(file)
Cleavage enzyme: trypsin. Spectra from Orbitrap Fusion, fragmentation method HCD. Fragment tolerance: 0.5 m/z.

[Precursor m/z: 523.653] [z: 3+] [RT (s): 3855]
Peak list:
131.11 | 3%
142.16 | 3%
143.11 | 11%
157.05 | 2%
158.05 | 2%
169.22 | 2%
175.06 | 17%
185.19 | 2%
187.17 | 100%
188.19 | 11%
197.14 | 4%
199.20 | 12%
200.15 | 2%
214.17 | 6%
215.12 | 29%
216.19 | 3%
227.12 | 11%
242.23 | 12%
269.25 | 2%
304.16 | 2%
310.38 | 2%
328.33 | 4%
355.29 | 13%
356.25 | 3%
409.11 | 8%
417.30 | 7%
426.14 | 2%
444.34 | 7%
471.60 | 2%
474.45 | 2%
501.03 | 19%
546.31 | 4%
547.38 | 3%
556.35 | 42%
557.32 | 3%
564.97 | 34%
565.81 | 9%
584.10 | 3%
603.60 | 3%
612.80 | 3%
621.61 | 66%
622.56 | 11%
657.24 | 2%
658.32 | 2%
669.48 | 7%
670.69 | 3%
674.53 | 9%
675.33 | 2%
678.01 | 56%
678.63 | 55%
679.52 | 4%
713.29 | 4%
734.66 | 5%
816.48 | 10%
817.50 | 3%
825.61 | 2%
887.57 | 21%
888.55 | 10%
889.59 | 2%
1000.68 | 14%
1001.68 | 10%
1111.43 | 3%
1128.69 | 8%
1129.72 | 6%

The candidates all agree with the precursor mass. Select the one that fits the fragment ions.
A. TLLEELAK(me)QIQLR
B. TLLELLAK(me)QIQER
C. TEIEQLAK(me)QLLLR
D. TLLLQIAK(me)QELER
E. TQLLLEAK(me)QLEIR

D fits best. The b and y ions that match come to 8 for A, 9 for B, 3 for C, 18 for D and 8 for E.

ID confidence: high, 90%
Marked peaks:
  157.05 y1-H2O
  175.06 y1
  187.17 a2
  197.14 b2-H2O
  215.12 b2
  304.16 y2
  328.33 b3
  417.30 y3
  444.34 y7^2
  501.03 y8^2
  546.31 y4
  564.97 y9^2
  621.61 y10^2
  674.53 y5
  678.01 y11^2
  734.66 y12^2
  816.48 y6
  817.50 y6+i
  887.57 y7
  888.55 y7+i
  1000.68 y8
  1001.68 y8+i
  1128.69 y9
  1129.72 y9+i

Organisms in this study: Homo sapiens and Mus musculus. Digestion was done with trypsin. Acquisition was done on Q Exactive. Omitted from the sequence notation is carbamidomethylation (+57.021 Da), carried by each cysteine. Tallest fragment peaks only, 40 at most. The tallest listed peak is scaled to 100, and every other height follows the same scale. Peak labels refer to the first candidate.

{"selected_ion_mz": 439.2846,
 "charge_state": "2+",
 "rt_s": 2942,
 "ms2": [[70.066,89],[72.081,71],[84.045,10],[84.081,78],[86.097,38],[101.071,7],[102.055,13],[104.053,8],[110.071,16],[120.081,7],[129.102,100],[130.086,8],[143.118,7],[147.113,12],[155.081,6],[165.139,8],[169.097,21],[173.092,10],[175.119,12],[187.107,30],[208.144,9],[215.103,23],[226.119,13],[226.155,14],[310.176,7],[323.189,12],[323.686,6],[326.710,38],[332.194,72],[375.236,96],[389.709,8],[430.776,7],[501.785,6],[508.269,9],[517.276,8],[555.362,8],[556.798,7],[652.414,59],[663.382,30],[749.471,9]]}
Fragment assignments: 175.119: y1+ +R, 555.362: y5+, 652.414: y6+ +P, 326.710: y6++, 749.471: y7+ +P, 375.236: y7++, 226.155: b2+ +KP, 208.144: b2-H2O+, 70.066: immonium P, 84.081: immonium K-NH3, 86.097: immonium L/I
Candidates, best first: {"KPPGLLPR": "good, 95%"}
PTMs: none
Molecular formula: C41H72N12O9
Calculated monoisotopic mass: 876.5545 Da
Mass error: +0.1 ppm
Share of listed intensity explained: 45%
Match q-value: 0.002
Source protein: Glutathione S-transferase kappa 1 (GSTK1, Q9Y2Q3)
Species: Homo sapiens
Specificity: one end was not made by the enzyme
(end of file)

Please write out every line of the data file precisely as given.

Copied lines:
Cleavage enzyme: trypsin. Spectra from Orbitrap Fusion, fragmentation method HCD. Fragment tolerance: 0.5 m/z.

[Precursor m/z: 523.653] [z: 3+] [RT (s): 3855]
Peak list:
131.11 | 3%
142.16 | 3%
143.11 | 11%
157.05 | 2%
158.05 | 2%
169.22 | 2%
175.06 | 17%
185.19 | 2%
187.17 | 100%
188.19 | 11%
197.14 | 4%
199.20 | 12%
200.15 | 2%
214.17 | 6%
215.12 | 29%
216.19 | 3%
227.12 | 11%
242.23 | 12%
269.25 | 2%
304.16 | 2%
310.38 | 2%
328.33 | 4%
355.29 | 13%
356.25 | 3%
409.11 | 8%
417.30 | 7%
426.14 | 2%
444.34 | 7%
471.60 | 2%
474.45 | 2%
501.03 | 19%
546.31 | 4%
547.38 | 3%
556.35 | 42%
557.32 | 3%
564.97 | 34%
565.81 | 9%
584.10 | 3%
603.60 | 3%
612.80 | 3%
621.61 | 66%
622.56 | 11%
657.24 | 2%
658.32 | 2%
669.48 | 7%
670.69 | 3%
674.53 | 9%
675.33 | 2%
678.01 | 56%
678.63 | 55%
679.52 | 4%
713.29 | 4%
734.66 | 5%
816.48 | 10%
817.50 | 3%
825.61 | 2%
887.57 | 21%
888.55 | 10%
889.59 | 2%
1000.68 | 14%
1001.68 | 10%
1111.43 | 3%
1128.69 | 8%
1129.72 | 6%

The candidates all agree with the precursor mass. Select the one that fits the fragment ions.
A. TLLEELAK(me)QIQLR
B. TLLELLAK(me)QIQER
C. TEIEQLAK(me)QLLLR
D. TLLLQIAK(me)QELER
E. TQLLLEAK(me)QLEIR

D fits best. The b and y ions that match come to 8 for A, 9 for B, 3 for C, 18 for D and 8 for E.

ID confidence: high, 90%
Marked peaks:
  157.05 y1-H2O
  175.06 y1
  187.17 a2
  197.14 b2-H2O
  215.12 b2
  304.16 y2
  328.33 b3
  417.30 y3
  444.34 y7^2
  501.03 y8^2
  546.31 y4
  564.97 y9^2
  621.61 y10^2
  674.53 y5
  678.01 y11^2
  734.66 y12^2
  816.48 y6
  817.50 y6+i
  887.57 y7
  888.55 y7+i
  1000.68 y8
  1001.68 y8+i
  1128.69 y9
  1129.72 y9+i

Organisms in this study: Homo sapiens and Mus musculus. Digestion was done with trypsin. Acquisition was done on Q Exactive. Omitted from the sequence notation is carbamidomethylation (+57.021 Da), carried by each cysteine. Tallest fragment peaks only, 40 at most. The tallest listed peak is scaled to 100, and every other height follows the same scale. Peak labels refer to the first candidate.

{"selected_ion_mz": 439.2846,
 "charge_state": "2+",
 "rt_s": 2942,
 "ms2": [[70.066,89],[72.081,71],[84.045,10],[84.081,78],[86.097,38],[101.071,7],[102.055,13],[104.053,8],[110.071,16],[120.081,7],[129.102,100],[130.086,8],[143.118,7],[147.113,12],[155.081,6],[165.139,8],[169.097,21],[173.092,10],[175.119,12],[187.107,30],[208.144,9],[215.103,23],[226.119,13],[226.155,14],[310.176,7],[323.189,12],[323.686,6],[326.710,38],[332.194,72],[375.236,96],[389.709,8],[430.776,7],[501.785,6],[508.269,9],[517.276,8],[555.362,8],[556.798,7],[652.414,59],[663.382,30],[749.471,9]]}
Fragment assignments: 175.119: y1+ +R, 555.362: y5+, 652.414: y6+ +P, 326.710: y6++, 749.471: y7+ +P, 375.236: y7++, 226.155: b2+ +KP, 208.144: b2-H2O+, 70.066: immonium P, 84.081: immonium K-NH3, 86.097: immonium L/I
Candidates, best first: {"KPPGLLPR": "good, 95%"}
PTMs: none
Molecular formula: C41H72N12O9
Calculated monoisotopic mass: 876.5545 Da
Mass error: +0.1 ppm
Share of listed intensity explained: 45%
Match q-value: 0.002
Source protein: Glutathione S-transferase kappa 1 (GSTK1, Q9Y2Q3)
Species: Homo sapiens
Specificity: one end was not made by the enzyme